ADVERTISEMENT | ADVERTISE WITH US

ADVERTISEMENT | ADVERTISE WITH US

Ask Motorhead

ENDURO SUSPENSION CONFUSION

ENDURO SUSPENSION CONFUSION

Dear Motorhead:

I'd like some help understanding my Ski-Doo Enduro's rear suspension. I weigh 220-lbs before gear and can't seem to find a comfortable setting.

I am currently running the ski springs at 2, Center shock in position 2, torsion spring cam block at 3, transfer block in position 1 or 2, limiter strap tightened up one hole, air suspension set at 1 or 2.

My complaint is that I still need to stand up to absorb big dips in the trail when running at 50 to 60 mph, or else I bottom out. I also find my self having to hold my self off the seat to prevent being bucked off.

I really do not feel the suspension working in a compliant manner. If I go softer setting on the rear torsion spring, like position 1, my mud flap is almost touching the ground. The air spring seems to control rear ride height, should I set rear sag with sled running and air suspension set at 1 or 2 or should I be setting the rear sag with the sled off, this will greatly increase the amount of sag because the air spring won't be assisting to hold the sled or the rider up.

Just an FYI the rear shock has a sport and performance hole position. It is set in the stock position, performance.

My goal is to find a plush ride. I do like to ride fast, and occasionally aggressive when the trails get whooped up. I have played with the suspension for hundreds of miles and can't seem to dial in the comfort of the rear skid.

One Ski-Doo sales guy recommended stiffer rear torsion springs, but I know I don't want a stiffer ride. I rode a friend's Polaris Switchback Rush yesterday and I could actually feel the rear suspension working in a compliant manner. It was almost like slow motion, I could feel it comfortably compress and gently rebound the sled back.

I was actually forcing my self to stay seated and feel the comfort instead of standing up or squatting on my sled to let the sled do its thing before sitting back down to prevent bottoming out or getting bucked up after full compression.

On my sled I did suck in the limiter strap one hole for two reasons, better cornering but more importantly to make sure the skid was contacting the ground at the front and rear at the same time.

I read online that if the front or the rear of the skid is not parallel to the ground as you lower from a raised off the ground position then your suspension won't be working at its full potential.

Sometimes I feel that the seat is too soft and Im actually bouncing on the seat foam. Any thoughts? Also, what is the proper way to set the sag with an air suspension if it too contributes to ride height?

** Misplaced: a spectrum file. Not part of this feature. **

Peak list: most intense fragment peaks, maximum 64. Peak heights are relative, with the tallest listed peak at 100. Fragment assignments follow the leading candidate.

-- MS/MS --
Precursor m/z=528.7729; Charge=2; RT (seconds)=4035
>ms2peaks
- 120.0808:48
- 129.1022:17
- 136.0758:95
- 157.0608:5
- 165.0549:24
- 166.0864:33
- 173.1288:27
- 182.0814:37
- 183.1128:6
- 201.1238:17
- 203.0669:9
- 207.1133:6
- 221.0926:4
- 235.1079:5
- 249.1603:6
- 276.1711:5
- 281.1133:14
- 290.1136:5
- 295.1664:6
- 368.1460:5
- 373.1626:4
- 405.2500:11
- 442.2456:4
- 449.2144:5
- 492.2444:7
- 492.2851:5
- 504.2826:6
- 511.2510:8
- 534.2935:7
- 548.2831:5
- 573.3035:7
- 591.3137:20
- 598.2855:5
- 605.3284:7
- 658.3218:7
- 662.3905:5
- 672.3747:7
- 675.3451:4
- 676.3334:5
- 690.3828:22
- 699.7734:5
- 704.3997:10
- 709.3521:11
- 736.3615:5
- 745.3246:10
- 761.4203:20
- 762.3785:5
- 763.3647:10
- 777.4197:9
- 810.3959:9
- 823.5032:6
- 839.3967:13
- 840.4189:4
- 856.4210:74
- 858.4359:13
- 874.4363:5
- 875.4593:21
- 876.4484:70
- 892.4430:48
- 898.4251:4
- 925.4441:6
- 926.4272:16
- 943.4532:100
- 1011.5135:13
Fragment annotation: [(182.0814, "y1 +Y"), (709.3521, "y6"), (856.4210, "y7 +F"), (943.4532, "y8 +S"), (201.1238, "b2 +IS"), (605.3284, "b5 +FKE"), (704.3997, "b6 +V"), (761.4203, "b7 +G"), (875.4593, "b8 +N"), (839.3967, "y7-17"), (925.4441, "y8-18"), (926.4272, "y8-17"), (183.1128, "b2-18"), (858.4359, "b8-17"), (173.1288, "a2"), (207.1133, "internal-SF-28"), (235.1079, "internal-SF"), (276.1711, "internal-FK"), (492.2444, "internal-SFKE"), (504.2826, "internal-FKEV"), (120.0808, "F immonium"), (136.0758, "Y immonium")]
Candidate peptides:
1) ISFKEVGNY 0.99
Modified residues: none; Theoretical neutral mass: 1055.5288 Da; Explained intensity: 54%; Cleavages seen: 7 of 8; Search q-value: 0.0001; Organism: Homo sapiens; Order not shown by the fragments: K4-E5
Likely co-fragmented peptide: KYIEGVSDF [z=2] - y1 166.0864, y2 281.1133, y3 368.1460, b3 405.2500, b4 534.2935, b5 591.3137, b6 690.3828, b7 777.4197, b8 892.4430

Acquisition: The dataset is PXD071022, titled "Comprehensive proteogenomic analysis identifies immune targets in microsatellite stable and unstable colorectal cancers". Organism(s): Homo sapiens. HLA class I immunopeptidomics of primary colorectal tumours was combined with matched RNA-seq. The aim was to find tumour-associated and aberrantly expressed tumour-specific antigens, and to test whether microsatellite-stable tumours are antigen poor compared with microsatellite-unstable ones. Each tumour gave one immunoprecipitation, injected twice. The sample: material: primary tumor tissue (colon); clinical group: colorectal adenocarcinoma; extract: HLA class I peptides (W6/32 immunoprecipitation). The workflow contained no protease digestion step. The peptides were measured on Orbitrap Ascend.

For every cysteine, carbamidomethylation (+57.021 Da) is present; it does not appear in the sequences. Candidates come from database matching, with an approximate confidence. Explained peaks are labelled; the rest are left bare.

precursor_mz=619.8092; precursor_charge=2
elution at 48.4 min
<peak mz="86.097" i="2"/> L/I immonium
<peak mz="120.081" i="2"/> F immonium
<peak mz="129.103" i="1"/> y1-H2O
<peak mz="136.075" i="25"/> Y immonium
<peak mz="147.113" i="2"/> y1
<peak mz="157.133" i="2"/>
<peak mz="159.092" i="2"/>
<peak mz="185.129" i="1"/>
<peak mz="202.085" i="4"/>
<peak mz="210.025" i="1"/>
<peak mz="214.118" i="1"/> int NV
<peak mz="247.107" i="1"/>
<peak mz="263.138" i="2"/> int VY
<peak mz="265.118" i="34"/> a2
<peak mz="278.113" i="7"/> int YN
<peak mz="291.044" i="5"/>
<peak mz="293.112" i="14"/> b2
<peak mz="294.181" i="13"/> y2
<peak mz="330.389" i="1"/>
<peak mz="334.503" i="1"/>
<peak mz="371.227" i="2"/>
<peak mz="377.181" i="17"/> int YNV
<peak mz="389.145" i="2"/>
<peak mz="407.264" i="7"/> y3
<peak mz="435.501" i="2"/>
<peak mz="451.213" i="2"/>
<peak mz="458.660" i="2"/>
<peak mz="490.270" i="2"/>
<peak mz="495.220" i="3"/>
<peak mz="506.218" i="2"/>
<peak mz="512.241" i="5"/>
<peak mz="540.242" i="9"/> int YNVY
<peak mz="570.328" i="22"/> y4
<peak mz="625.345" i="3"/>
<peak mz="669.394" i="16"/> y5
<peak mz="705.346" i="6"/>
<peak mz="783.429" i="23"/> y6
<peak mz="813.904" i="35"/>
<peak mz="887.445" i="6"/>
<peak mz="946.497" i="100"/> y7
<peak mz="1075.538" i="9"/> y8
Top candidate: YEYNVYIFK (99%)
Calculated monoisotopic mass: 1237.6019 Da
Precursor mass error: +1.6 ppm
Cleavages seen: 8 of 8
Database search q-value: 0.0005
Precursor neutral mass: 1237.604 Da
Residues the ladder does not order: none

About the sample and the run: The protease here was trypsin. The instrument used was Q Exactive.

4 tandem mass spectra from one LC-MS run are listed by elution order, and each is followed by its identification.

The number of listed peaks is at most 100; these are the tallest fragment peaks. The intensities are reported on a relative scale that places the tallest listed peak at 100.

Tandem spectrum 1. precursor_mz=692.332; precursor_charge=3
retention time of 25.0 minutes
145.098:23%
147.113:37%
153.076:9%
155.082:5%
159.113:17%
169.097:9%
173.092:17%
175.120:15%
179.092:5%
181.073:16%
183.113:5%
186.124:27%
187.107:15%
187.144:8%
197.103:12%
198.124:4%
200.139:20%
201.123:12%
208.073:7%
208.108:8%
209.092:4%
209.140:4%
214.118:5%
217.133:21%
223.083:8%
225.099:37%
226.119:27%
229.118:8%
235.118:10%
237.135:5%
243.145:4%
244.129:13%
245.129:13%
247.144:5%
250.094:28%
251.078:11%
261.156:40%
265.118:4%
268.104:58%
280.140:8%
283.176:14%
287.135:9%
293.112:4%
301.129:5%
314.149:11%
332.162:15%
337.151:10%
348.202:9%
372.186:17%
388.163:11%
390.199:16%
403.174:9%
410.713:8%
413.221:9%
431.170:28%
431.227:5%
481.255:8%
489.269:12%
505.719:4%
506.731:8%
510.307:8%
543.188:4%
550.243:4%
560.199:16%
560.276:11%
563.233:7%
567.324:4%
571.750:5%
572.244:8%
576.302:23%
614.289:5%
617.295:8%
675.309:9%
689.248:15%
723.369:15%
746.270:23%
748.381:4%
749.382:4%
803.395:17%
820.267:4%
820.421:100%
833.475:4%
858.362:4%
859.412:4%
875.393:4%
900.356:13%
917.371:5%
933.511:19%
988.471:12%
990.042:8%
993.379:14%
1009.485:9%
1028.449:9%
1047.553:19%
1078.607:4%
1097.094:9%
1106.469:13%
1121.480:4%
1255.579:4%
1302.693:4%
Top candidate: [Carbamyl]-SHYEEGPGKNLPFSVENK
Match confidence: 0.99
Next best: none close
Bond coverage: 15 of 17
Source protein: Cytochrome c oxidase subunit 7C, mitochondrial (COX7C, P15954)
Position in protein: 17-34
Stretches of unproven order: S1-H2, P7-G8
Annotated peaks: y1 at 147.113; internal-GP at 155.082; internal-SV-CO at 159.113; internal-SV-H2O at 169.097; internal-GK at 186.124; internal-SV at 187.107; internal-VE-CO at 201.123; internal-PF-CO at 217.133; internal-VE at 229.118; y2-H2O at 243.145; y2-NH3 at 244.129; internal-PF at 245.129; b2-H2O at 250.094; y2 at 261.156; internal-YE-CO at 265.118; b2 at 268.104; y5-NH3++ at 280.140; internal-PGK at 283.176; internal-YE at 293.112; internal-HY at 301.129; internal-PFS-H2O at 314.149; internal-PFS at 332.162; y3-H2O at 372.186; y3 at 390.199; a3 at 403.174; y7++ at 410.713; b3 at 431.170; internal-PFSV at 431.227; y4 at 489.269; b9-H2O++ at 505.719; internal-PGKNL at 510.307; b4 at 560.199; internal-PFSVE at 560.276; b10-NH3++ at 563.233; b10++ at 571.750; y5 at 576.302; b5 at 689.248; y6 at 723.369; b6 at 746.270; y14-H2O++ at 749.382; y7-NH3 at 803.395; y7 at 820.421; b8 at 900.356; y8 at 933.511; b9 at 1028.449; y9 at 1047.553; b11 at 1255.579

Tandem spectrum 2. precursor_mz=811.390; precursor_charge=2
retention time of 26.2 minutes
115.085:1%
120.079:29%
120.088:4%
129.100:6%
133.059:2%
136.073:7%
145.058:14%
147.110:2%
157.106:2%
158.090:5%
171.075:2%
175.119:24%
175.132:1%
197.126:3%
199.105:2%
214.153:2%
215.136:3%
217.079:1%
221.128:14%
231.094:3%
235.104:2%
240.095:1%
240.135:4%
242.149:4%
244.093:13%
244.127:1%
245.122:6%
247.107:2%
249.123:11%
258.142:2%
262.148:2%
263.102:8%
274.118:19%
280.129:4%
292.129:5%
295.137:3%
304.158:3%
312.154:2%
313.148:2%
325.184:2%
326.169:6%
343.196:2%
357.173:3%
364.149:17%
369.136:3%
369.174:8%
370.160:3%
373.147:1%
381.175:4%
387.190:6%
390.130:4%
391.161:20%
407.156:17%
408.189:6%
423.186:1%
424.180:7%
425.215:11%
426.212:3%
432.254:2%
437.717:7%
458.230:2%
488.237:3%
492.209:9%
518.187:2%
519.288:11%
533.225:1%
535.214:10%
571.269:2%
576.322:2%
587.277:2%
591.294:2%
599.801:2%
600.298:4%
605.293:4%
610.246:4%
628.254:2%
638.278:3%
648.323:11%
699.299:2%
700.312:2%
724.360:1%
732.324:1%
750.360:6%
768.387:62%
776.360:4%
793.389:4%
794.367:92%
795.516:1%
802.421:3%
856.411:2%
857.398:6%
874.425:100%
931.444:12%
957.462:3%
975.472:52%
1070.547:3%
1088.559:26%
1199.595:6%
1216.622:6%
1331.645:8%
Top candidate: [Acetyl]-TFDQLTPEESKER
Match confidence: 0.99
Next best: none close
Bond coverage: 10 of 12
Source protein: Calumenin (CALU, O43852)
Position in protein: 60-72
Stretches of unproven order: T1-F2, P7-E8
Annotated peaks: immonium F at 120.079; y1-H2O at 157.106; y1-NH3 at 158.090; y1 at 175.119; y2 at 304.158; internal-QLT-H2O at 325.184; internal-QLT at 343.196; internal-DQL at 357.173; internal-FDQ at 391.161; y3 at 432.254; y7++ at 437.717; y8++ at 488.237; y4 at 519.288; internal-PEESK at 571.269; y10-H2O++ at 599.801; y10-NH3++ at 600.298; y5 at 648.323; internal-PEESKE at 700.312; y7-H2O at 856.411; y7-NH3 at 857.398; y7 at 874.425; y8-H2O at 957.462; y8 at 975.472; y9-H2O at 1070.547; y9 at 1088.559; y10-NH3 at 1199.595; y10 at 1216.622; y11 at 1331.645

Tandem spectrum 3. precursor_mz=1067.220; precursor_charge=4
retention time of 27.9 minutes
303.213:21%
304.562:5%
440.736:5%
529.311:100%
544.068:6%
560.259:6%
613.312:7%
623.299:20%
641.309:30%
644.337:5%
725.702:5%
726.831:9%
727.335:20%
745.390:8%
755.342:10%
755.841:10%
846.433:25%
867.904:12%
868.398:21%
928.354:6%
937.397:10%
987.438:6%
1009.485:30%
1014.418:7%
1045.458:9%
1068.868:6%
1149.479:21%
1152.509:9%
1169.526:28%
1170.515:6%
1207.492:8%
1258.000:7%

Thanks for your help,

Michael


Michael!

Whew! You are in the classic position of over-adjusting your rear suspension. The fact you tweaked the limiter was just one clue you are in way over your head.

Whoever told you about the angle of the rail thing requires a limiter adjustment was just plain wrong. You have the very best snowmobile rear suspension under your butt and you are not abnormally heavy. So here’s my recommendation. Limiter strap adjustments are mysterious and have far reaching implications all the way down the rail - put it back to stock!

Put everything except the air suspension back to dead stock - including the front IFS shock preload settings the centre shock and the coupler block.

Think about what you did when you dialled in more snail cam preload on the front IFS and then pulled the limiter up! You did two contradictory things at once.

When you get everything back to stock take the sled for a spin - (probably next winter now!) Adjust nothing - zip, nada except the air spring until you get the ride you want in the terrain you ride most.

Setting one or two is not going to be enough air for your weight - you’re going to be at three or four for sure. Completely forget about static ride height - this is an air suspension which only uses the torsion springs minimally - get them back to stock as well!

The whole idea of the air suspension on the Enduro is max on-the-fly adjustability - not fiddle until you're confused sno-X racer set-up.
If you want a sled you can mess around with suspension settings you would be much better off with an MX-ZX or XRS.

The Enduro's air ride is the among the very best suspensions we've ever ridden - for general trail duty. If you're trying to ditch bang and clear doubles it's not the right suspension for that behaviour.

My advice for most suspension tweaks is to use oil (shock damping)- not steel (springs) to control your rear suspension. In the case of the air ride suspension on the r-Motion I would say use air - and nothing else.

Hope this helps!

Motorhead Mark





ADVERTISEMENT | ADVERTISE WITH US

UPCOMING SNOWTRAX AIRTIMES

  • There are no upcoming show times to announce. Please check back soon!


ADVERTISEMENT | ADVERTISE WITH US

ADVERTISEMENT | ADVERTISE WITH US

ADVERTISEMENT | ADVERTISE WITH US